Sometimes I barely recognize the person I’ve become. I took this photo just before walking in to confront our respite agency about why they aren’t staffing our hours with competent caregivers. Five years ago I never could’ve imagined dressing in this conservative outfit and coolly and confidently walking into an office to deal with an issue head on, backed by the poise forged from life experience that must, by now, be equivalent to a master’s degree in special needs advocacy and parenting.
Nothing can prepare you for the paradigm shift that takes place when the doctors tell you that your child has a brain injury and will live a life of disability and hardship. It’s like you’ve been gliding along on a perfect blue bird day on the mountain, making smooth sweeps back and forth across the ski hill, utterly enraptured by the bliss of life. And then, out of nowhere, you catch an edge…
In the blink of an eye gravity yanks your body out of its’ trance and slams your face into the icy slopes with a surprisingly painful force. All sense of ecstasy is eliminated and that flawless flow you had been riding is entirely broken.
This is the perfect analogy for my introduction to motherhood. And in the beginning, Man did I resist it. I resisted ALL OF IT. Vehemently. I felt numb, depressed and So. Very. Angry. Panic attacks ripped me from my brief moments of rest. Vivid images of attacking people who commented on Oliver’s differences plagued my mind. I rehearsed my rants to the police officer that might pull me over for my reckless driving or the well-meaning stranger remarking on how tired Oliver looked. I felt belligerent and I did NOT care. After all, life had defeated me. I felt I was being punished for things I’d done and that I was now a victim of this circumstance. Still in shock, I intensely grieved the loss of everything we’d dreamt of for our family. Binge watching Netflix passed my days and binge drinking passed my nights. But no amount of numbing could heal the sickening despair I felt in the pit of my stomach. The isolation was all consuming and I had little hope that there would ever come a day when I would feel OK again. But perhaps one of the most nagging fears was that this new path was a dead end, falling off sharply to a life of depression, fear and never becoming who I was meant to be.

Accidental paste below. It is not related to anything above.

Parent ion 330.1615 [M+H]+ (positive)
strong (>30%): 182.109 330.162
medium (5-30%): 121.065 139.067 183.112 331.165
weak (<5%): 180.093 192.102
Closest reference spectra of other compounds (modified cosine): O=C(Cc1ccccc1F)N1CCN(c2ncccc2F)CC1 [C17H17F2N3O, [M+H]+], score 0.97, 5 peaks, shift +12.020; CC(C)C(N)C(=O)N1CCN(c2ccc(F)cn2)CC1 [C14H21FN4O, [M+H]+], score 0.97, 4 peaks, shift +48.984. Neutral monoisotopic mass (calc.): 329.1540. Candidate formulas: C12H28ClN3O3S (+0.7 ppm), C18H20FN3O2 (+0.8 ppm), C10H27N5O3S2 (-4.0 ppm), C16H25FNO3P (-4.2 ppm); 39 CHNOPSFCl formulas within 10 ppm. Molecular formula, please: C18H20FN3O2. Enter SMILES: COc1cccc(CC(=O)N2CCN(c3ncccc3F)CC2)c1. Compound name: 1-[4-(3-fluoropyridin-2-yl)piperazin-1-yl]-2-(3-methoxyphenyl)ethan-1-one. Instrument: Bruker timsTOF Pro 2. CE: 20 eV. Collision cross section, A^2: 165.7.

Now, years later, this last fear seems almost laughable to me. I wonder who I thought I was going to become and how I thought I was going to get there. Even though these years have brought with them incredible hardship, they have also gifted me a perseverance I’ve never known, a relentless spirit of hope and sense of purpose that, in my earlier days, I could never seem to find. These experiences are growing me up and although I still struggle often, there is an emerging sense of certainty that these hard times are molding me into exactly the woman I have always hoped to become.
At certain moments, like the one captured in this photograph, I am struck by all the changes that have occurred within me. They’ve lifted me to this place of, not only acceptance, but also actual gratitude for the many blessings this journey has bestowed upon me. Despite the fears of my younger years, I AM becoming the woman I’ve always hoped to be and Oliver’s Odyssey is the catalyst.
This road, like so many others, isn’t an easy one to walk. But what I have learned is that no matter how dark your situation feels, there is always a sliver of light just waiting to be discovered.
So if you find yourself on a dark and winding road, trying to get to a better place… Just Keep Walking. Put one foot in front on the other and hold on to the belief that, no matter how implausible it may seem, you are moving towards that light. Refuse the temptation of victim identity and instead use all the pain to transform your life into your imaginations’ most vibrant creation.
Like carbon that is subjected to intense heat and extreme pressure, over time becomes a diamond, so too can you. Give in and allow the alchemy of your experience to take hold and surrender back IN to that flawless flow.